Night one: Watch out for twitchy riding and testosterone poisoning. Enjoy the ribbons of tail lights snaking over the hills.
Night two: Mostly harmless, providing you can stay awake.
Night three: Everybody’s knackered. Proceed with caution.
Night four: Avoid if possible. (Ha!) Otherwise make sure you’ve got your shovel.
By now I mostly know how my body is going to respond to a multi-day event—which bits are going to complain, and how vociferously. But occasionally there’s something novel in the Complaints Department.
On PBP, for instance, my left wrist became sore and swollen between Fougères and Villaines. This might have been the result of overenthusiastic ringing of my bell (ooh er, missus).
Traditionally, big bunches are a feature of the first night of PBP. I was hoping to hitch a ride or two, especially given the headwind. But the bunches swooshed past at speeds that risked rousing Mr Stabby. Eventually I ended up accidentally creating my own peleton. Oh the irony—the would-be wheelsucker became a wheelsuckee.
There are a lot of queues on PBP. Top tip: Avoid joining them if you can. If there’s a queue in the restaurant, try the snack bar. If there’s a queue in the snack bar, find a cafe or bakery down the road. If there’s a queue in that, look for another one or a roadside stall. If all else fails, consider eating that energy bar that’s been lurking in the bottom of your bag since the first 200 qualifier. Then decide against it. Something will turn up.
During the 2007 PBP it rained on me a lot, to the point that I began to take it personally. The 2019 PBP redressed the balance. The rain on registration day and until lunchtime on the Sunday was unrelenting, but not a drop fell during my ride. For 2023, I’d appreciate it if the weather dogs could dial down the headwinds a bit and turn up the thermostat at night. Picky, me?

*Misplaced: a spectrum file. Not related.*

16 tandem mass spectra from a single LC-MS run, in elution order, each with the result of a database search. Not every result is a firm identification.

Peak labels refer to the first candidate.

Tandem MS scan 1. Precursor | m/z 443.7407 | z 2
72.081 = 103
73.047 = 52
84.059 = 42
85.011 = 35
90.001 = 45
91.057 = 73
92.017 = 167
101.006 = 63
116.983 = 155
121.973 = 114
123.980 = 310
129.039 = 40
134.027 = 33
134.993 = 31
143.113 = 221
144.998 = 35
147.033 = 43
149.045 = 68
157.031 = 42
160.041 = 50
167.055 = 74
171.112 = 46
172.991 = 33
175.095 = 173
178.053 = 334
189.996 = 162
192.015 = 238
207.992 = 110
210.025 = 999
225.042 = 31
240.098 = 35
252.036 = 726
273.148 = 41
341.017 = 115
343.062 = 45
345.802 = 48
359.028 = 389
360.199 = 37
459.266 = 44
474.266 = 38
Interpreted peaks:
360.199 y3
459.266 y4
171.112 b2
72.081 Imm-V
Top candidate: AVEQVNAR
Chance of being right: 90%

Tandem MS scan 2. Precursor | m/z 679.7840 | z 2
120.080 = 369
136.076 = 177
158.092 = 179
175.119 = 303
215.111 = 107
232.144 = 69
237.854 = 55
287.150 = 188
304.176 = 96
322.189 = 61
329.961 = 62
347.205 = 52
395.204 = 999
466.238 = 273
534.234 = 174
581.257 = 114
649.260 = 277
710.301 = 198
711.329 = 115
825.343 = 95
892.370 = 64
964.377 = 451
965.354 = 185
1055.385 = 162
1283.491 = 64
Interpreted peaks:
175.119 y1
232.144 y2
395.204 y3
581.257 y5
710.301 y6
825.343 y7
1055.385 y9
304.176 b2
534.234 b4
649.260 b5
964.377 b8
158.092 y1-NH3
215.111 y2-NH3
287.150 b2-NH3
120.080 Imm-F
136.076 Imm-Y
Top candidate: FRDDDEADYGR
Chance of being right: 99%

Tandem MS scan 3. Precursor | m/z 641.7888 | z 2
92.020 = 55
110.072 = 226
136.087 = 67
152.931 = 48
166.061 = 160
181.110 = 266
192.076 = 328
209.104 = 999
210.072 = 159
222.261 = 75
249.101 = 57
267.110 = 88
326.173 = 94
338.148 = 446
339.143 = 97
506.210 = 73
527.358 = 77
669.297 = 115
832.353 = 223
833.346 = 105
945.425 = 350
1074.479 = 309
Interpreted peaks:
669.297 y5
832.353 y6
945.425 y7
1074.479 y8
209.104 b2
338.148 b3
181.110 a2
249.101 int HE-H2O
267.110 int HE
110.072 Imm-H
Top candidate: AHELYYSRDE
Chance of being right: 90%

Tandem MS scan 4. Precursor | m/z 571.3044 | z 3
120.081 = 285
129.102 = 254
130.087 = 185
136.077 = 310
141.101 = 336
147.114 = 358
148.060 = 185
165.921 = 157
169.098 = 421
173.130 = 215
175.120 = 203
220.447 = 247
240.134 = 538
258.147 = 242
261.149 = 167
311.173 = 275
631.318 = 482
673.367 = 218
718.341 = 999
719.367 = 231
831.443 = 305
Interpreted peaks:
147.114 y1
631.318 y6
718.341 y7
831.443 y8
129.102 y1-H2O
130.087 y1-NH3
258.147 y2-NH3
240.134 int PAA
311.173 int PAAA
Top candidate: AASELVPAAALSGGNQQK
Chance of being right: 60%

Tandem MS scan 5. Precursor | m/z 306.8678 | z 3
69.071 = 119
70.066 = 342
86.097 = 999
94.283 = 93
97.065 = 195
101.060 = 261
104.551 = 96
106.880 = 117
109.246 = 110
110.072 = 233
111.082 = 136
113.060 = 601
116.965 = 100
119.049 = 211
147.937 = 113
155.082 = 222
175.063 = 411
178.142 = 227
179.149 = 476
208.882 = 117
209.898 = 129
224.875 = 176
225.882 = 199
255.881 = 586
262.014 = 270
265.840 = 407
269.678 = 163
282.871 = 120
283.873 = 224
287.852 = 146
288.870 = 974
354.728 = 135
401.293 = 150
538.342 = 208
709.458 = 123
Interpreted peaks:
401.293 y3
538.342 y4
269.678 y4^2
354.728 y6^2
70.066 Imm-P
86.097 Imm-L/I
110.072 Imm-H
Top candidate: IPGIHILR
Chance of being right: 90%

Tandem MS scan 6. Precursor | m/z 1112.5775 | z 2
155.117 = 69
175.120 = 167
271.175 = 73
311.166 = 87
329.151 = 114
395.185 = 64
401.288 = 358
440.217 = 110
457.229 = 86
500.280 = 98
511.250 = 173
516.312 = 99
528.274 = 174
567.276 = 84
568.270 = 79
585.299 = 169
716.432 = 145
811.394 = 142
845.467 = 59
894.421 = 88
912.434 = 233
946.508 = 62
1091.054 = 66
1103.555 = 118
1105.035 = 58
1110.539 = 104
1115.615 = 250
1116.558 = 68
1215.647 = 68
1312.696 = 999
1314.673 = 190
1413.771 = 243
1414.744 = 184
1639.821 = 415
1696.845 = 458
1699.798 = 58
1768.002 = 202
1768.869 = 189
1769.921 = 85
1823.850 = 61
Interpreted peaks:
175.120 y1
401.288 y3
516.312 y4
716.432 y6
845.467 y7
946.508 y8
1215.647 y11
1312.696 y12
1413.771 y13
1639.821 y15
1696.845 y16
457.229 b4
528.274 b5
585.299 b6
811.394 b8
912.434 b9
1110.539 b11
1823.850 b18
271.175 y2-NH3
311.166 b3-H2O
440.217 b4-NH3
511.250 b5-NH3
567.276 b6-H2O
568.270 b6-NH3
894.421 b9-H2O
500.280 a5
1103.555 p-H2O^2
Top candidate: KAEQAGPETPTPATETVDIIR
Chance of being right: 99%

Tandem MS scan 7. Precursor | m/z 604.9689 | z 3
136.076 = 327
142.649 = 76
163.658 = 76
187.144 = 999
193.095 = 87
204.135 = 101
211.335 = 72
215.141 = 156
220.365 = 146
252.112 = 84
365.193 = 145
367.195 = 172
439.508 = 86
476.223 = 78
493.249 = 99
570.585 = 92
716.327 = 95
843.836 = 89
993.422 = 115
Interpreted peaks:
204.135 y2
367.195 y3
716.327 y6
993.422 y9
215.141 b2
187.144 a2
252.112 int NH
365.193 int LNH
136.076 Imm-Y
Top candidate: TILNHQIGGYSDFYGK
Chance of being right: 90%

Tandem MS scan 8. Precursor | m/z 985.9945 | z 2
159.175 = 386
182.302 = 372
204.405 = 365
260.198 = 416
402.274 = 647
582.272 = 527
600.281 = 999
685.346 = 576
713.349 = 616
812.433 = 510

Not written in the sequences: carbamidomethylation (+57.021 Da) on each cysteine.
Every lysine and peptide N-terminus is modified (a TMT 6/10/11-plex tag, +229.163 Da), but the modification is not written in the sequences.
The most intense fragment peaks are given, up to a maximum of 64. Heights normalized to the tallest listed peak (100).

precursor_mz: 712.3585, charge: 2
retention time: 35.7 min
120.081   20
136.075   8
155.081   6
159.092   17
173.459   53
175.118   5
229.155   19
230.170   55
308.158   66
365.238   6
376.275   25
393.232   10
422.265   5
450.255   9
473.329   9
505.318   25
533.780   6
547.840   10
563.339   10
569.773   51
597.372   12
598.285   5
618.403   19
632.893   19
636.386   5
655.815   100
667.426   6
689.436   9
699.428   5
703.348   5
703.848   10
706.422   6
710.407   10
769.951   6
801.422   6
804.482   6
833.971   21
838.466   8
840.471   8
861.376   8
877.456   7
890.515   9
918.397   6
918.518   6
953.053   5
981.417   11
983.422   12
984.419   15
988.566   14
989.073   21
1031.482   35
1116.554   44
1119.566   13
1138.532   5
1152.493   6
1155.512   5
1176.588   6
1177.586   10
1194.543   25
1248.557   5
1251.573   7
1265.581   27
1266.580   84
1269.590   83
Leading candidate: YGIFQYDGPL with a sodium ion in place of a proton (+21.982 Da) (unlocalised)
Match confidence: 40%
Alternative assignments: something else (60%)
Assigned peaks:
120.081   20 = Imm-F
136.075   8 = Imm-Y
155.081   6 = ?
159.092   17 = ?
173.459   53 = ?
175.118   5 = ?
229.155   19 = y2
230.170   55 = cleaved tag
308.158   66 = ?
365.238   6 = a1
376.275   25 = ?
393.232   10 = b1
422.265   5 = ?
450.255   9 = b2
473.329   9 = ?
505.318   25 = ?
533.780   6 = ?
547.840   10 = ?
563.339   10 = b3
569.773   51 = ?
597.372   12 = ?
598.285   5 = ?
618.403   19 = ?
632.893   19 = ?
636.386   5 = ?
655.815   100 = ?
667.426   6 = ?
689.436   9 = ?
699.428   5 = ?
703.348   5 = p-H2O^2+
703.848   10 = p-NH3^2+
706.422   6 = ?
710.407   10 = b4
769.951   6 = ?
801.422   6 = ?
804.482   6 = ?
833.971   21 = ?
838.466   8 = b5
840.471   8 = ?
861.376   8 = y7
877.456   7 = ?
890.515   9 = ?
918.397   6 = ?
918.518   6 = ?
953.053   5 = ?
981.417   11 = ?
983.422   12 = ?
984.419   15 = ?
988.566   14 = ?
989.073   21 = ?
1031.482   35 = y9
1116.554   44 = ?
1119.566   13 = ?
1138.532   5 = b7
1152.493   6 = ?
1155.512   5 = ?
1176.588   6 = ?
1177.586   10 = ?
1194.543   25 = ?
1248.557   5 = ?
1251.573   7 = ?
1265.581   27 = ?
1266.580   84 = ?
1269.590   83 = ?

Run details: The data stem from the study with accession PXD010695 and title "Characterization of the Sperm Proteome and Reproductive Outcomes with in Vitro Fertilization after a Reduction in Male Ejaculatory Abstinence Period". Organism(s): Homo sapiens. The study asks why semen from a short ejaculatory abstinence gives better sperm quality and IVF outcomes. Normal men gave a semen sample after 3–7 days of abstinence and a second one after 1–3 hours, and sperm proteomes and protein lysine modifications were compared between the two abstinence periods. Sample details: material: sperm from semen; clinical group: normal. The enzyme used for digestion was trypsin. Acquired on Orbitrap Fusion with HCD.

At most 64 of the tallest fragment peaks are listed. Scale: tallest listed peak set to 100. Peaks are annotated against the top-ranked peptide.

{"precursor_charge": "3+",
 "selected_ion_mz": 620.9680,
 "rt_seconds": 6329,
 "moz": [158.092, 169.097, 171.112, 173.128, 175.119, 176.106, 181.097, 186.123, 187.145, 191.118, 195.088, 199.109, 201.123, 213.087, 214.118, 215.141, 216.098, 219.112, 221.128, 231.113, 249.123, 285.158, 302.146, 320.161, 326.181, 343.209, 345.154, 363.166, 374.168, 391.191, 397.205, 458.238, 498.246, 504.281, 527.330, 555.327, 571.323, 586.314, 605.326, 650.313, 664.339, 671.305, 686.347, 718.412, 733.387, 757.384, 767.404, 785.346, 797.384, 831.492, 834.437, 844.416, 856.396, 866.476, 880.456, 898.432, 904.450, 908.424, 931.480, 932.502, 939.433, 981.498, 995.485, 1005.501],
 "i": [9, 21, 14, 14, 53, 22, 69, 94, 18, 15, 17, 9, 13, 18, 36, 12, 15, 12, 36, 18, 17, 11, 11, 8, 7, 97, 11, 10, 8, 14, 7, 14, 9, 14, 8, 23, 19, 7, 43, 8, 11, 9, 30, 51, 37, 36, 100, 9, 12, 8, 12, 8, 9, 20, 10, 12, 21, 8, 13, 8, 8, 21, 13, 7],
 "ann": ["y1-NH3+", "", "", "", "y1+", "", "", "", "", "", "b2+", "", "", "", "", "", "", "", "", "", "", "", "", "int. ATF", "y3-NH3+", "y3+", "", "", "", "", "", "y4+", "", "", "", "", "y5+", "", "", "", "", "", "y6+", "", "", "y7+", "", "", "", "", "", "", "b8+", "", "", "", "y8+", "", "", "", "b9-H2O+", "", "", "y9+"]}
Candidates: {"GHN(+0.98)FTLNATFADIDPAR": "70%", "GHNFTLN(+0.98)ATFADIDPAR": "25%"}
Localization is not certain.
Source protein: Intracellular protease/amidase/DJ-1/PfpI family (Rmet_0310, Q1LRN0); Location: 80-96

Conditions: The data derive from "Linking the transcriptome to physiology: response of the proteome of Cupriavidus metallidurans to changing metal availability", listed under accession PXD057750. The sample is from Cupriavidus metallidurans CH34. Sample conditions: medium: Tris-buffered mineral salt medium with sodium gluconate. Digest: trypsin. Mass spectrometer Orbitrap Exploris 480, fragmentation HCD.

A big thumbs-up to Rambouillet as the start location. It feels properly French (unlike Saint-Quentin-en-Yvelines), it has interesting historic buildings (unlike Saint-Quentin-en-Yvelines), and it’s not surrounded by soul-sucking suburbs (unlike Saint-Quentin-en-Yvelines). Maybe next time Rambouillet will even be aware that PBP is taking place.
Randonesia (n): The cognitive impairment caused by long-distance cycling.
From my PBP posts:
Tinténiac on the return: “Brief panic that I’d lost my phone. I’d put it in the pocket I never put it in…”
Fougères on the return: “Was emptying rubbish from my pockets when I was distracted by a guy falling off his bike. Then couldn’t find my cap. It was in the bin.”
The finish: “The photo shows part of the bike park. After two small beers (really) I couldn’t find my bike. Then I found the bike but realised I’d lost the hotel keycards. I found the keycards but in the process lost the bike again.
“I’m off for a little lie down…”
I managed to find some gnarly off-road tracks on the way to Newhaven (Thank you, National Cycle Network. You shouldn’t have. No, really, you shouldn’t have). The ferry docked at stupid o’clock, so I didn’t get much sleep. Lots of cafes were closed because it wasn’t a public holiday but was the day after one so pretty much was (it’s a French thing). So we ended up lunching in a kebab shop. Ooh la la. Mr Stabby showed up. We had to do the whole 200 or so kilometres in a day rather than splitting the journey. The wind blew in the wrong direction. I wasn’t sure I was having fun. So it was probably good preparation for PBP.
We got the train back to the ferry after PBP, for some reason.
Gather round, young ‘uns, while I tell you a tale… In the olden days we’d ride PBP on our quaint old bikes, with gas pipe frames, rod brakes, three gears if we were lucky, and no more than a cardboard box for a saddlebag (VC167: “Cardboard box? Luxury!”). On the way to Brest we’d pass many a roadside stall and make a mental note—with a mental quill on mental parchment, it being the olden days—of where they were, so we could stop there on the way back. But on the way back they weren’t there. Cue gnashing of teeth and tearing of hair, for we had both teeth and hair in the olden days.